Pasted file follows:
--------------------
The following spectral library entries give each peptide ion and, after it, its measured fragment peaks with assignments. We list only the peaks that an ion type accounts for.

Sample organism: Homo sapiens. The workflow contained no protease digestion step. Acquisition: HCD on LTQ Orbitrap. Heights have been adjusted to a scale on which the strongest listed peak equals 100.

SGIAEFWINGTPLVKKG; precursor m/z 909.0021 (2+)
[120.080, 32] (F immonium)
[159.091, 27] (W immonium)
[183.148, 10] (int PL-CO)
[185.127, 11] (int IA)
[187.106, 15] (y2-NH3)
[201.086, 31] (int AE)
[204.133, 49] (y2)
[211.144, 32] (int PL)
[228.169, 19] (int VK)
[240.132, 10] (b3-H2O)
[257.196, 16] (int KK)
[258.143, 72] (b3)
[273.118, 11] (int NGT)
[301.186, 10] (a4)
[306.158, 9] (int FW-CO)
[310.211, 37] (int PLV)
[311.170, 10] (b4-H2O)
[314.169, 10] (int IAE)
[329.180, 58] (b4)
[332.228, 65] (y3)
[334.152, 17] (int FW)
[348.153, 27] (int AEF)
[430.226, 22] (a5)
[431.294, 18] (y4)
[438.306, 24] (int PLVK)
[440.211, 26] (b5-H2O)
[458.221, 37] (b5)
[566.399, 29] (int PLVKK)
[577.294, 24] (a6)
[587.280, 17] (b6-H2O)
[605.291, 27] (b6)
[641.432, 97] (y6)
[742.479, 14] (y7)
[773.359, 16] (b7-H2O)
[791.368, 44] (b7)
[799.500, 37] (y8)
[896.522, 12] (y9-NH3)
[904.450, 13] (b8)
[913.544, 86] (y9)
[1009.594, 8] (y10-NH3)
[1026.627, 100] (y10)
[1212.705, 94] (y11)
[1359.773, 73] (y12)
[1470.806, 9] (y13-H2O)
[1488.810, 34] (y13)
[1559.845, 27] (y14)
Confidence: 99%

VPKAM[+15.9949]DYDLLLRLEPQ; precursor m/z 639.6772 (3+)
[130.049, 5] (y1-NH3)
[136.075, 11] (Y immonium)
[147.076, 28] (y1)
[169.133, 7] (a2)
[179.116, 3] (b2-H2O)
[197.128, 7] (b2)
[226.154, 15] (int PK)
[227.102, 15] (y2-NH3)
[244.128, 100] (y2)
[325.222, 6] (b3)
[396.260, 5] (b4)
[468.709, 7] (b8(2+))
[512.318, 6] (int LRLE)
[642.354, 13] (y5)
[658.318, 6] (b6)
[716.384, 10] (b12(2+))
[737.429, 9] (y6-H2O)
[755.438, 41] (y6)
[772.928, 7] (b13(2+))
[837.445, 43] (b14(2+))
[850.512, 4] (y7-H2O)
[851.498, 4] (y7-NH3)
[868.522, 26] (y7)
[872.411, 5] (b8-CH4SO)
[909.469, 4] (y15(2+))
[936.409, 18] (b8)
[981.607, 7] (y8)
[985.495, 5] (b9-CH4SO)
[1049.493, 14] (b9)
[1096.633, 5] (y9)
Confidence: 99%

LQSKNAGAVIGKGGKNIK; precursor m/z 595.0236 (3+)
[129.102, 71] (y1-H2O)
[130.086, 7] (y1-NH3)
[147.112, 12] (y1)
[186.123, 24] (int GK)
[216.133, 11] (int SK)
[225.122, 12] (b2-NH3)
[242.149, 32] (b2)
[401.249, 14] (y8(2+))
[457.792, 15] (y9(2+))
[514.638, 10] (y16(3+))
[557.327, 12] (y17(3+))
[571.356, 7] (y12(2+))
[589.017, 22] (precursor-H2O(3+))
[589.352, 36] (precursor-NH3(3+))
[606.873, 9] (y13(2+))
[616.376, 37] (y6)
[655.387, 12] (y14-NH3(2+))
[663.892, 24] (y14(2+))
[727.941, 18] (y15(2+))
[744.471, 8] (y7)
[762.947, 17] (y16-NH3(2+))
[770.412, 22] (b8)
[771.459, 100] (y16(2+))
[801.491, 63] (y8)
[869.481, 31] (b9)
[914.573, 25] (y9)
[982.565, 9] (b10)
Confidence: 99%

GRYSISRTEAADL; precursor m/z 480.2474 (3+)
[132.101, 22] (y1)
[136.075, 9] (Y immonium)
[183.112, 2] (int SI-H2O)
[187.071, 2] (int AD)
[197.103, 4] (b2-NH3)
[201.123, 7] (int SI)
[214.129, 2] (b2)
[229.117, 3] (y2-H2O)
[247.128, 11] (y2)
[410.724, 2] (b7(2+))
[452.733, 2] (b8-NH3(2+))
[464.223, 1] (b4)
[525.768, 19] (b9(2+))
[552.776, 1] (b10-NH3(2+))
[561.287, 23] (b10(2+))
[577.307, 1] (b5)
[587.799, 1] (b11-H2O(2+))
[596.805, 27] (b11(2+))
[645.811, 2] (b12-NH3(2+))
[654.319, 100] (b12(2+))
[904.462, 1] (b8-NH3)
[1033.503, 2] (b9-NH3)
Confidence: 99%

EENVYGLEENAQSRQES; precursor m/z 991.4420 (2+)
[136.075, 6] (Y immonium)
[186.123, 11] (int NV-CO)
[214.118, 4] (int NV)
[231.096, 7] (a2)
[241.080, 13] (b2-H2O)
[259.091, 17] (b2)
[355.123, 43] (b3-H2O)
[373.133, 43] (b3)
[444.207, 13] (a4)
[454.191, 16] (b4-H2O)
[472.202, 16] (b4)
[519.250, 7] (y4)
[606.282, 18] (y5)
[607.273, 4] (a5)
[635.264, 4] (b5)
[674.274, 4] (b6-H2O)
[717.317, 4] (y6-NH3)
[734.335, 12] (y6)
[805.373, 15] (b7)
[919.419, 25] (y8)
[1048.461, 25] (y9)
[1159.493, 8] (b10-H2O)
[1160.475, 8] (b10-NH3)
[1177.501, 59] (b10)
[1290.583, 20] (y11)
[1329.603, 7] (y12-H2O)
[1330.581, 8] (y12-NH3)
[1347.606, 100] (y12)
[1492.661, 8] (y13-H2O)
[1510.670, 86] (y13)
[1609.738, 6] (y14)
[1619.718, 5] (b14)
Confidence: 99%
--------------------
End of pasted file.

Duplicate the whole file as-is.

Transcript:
The following spectral library entries give each peptide ion and, after it, its measured fragment peaks with assignments. We list only the peaks that an ion type accounts for.

Sample organism: Homo sapiens. The workflow contained no protease digestion step. Acquisition: HCD on LTQ Orbitrap. Heights have been adjusted to a scale on which the strongest listed peak equals 100.

SGIAEFWINGTPLVKKG; precursor m/z 909.0021 (2+)
[120.080, 32] (F immonium)
[159.091, 27] (W immonium)
[183.148, 10] (int PL-CO)
[185.127, 11] (int IA)
[187.106, 15] (y2-NH3)
[201.086, 31] (int AE)
[204.133, 49] (y2)
[211.144, 32] (int PL)
[228.169, 19] (int VK)
[240.132, 10] (b3-H2O)
[257.196, 16] (int KK)
[258.143, 72] (b3)
[273.118, 11] (int NGT)
[301.186, 10] (a4)
[306.158, 9] (int FW-CO)
[310.211, 37] (int PLV)
[311.170, 10] (b4-H2O)
[314.169, 10] (int IAE)
[329.180, 58] (b4)
[332.228, 65] (y3)
[334.152, 17] (int FW)
[348.153, 27] (int AEF)
[430.226, 22] (a5)
[431.294, 18] (y4)
[438.306, 24] (int PLVK)
[440.211, 26] (b5-H2O)
[458.221, 37] (b5)
[566.399, 29] (int PLVKK)
[577.294, 24] (a6)
[587.280, 17] (b6-H2O)
[605.291, 27] (b6)
[641.432, 97] (y6)
[742.479, 14] (y7)
[773.359, 16] (b7-H2O)
[791.368, 44] (b7)
[799.500, 37] (y8)
[896.522, 12] (y9-NH3)
[904.450, 13] (b8)
[913.544, 86] (y9)
[1009.594, 8] (y10-NH3)
[1026.627, 100] (y10)
[1212.705, 94] (y11)
[1359.773, 73] (y12)
[1470.806, 9] (y13-H2O)
[1488.810, 34] (y13)
[1559.845, 27] (y14)
Confidence: 99%

VPKAM[+15.9949]DYDLLLRLEPQ; precursor m/z 639.6772 (3+)
[130.049, 5] (y1-NH3)
[136.075, 11] (Y immonium)
[147.076, 28] (y1)
[169.133, 7] (a2)
[179.116, 3] (b2-H2O)
[197.128, 7] (b2)
[226.154, 15] (int PK)
[227.102, 15] (y2-NH3)
[244.128, 100] (y2)
[325.222, 6] (b3)
[396.260, 5] (b4)
[468.709, 7] (b8(2+))
[512.318, 6] (int LRLE)
[642.354, 13] (y5)
[658.318, 6] (b6)
[716.384, 10] (b12(2+))
[737.429, 9] (y6-H2O)
[755.438, 41] (y6)
[772.928, 7] (b13(2+))
[837.445, 43] (b14(2+))
[850.512, 4] (y7-H2O)
[851.498, 4] (y7-NH3)
[868.522, 26] (y7)
[872.411, 5] (b8-CH4SO)
[909.469, 4] (y15(2+))
[936.409, 18] (b8)
[981.607, 7] (y8)
[985.495, 5] (b9-CH4SO)
[1049.493, 14] (b9)
[1096.633, 5] (y9)
Confidence: 99%

LQSKNAGAVIGKGGKNIK; precursor m/z 595.0236 (3+)
[129.102, 71] (y1-H2O)
[130.086, 7] (y1-NH3)
[147.112, 12] (y1)
[186.123, 24] (int GK)
[216.133, 11] (int SK)
[225.122, 12] (b2-NH3)
[242.149, 32] (b2)
[401.249, 14] (y8(2+))
[457.792, 15] (y9(2+))
[514.638, 10] (y16(3+))
[557.327, 12] (y17(3+))
[571.356, 7] (y12(2+))
[589.017, 22] (precursor-H2O(3+))
[589.352, 36] (precursor-NH3(3+))
[606.873, 9] (y13(2+))
[616.376, 37] (y6)
[655.387, 12] (y14-NH3(2+))
[663.892, 24] (y14(2+))
[727.941, 18] (y15(2+))
[744.471, 8] (y7)
[762.947, 17] (y16-NH3(2+))
[770.412, 22] (b8)
[771.459, 100] (y16(2+))
[801.491, 63] (y8)
[869.481, 31] (b9)
[914.573, 25] (y9)
[982.565, 9] (b10)
Confidence: 99%

GRYSISRTEAADL; precursor m/z 480.2474 (3+)
[132.101, 22] (y1)
[136.075, 9] (Y immonium)
[183.112, 2] (int SI-H2O)
[187.071, 2] (int AD)
[197.103, 4] (b2-NH3)
[201.123, 7] (int SI)
[214.129, 2] (b2)
[229.117, 3] (y2-H2O)
[247.128, 11] (y2)
[410.724, 2] (b7(2+))
[452.733, 2] (b8-NH3(2+))
[464.223, 1] (b4)
[525.768, 19] (b9(2+))
[552.776, 1] (b10-NH3(2+))
[561.287, 23] (b10(2+))
[577.307, 1] (b5)
[587.799, 1] (b11-H2O(2+))
[596.805, 27] (b11(2+))
[645.811, 2] (b12-NH3(2+))
[654.319, 100] (b12(2+))
[904.462, 1] (b8-NH3)
[1033.503, 2] (b9-NH3)
Confidence: 99%

EENVYGLEENAQSRQES; precursor m/z 991.4420 (2+)
[136.075, 6] (Y immonium)
[186.123, 11] (int NV-CO)
[214.118, 4] (int NV)
[231.096, 7] (a2)
[241.080, 13] (b2-H2O)
[259.091, 17] (b2)
[355.123, 43] (b3-H2O)
[373.133, 43] (b3)
[444.207, 13] (a4)
[454.191, 16] (b4-H2O)
[472.202, 16] (b4)
[519.250, 7] (y4)
[606.282, 18] (y5)
[607.273, 4] (a5)
[635.264, 4] (b5)
[674.274, 4] (b6-H2O)
[717.317, 4] (y6-NH3)
[734.335, 12] (y6)
[805.373, 15] (b7)
[919.419, 25] (y8)
[1048.461, 25] (y9)
[1159.493, 8] (b10-H2O)
[1160.475, 8] (b10-NH3)
[1177.501, 59] (b10)
[1290.583, 20] (y11)
[1329.603, 7] (y12-H2O)
[1330.581, 8] (y12-NH3)
[1347.606, 100] (y12)
[1492.661, 8] (y13-H2O)
[1510.670, 86] (y13)
[1609.738, 6] (y14)
[1619.718, 5] (b14)
Confidence: 99%